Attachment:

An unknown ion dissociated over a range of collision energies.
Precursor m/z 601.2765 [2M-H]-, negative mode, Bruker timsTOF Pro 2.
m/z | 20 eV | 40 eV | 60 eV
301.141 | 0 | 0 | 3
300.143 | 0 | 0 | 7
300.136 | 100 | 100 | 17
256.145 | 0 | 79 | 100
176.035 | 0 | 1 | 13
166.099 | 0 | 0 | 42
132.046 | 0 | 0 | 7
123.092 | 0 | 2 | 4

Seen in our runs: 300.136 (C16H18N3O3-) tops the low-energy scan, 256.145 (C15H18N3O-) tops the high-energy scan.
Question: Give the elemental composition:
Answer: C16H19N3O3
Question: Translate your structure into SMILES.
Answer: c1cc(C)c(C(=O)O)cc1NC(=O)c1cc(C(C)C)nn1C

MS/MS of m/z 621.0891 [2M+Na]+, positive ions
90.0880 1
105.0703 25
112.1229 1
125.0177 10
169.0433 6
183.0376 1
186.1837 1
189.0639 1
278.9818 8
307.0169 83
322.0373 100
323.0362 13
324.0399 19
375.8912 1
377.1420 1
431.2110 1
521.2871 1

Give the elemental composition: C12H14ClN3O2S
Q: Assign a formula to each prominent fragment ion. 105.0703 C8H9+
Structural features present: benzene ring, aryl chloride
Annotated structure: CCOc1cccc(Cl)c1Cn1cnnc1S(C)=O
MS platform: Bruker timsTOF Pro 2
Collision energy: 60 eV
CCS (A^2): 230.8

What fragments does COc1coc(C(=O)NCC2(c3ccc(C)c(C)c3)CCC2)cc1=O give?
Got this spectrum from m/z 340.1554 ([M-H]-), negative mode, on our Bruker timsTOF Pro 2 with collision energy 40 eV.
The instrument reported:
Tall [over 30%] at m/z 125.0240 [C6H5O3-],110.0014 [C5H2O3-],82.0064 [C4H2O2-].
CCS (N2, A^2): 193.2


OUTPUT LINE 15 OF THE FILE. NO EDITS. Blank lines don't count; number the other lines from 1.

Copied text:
Question: Translate your structure into SMILES.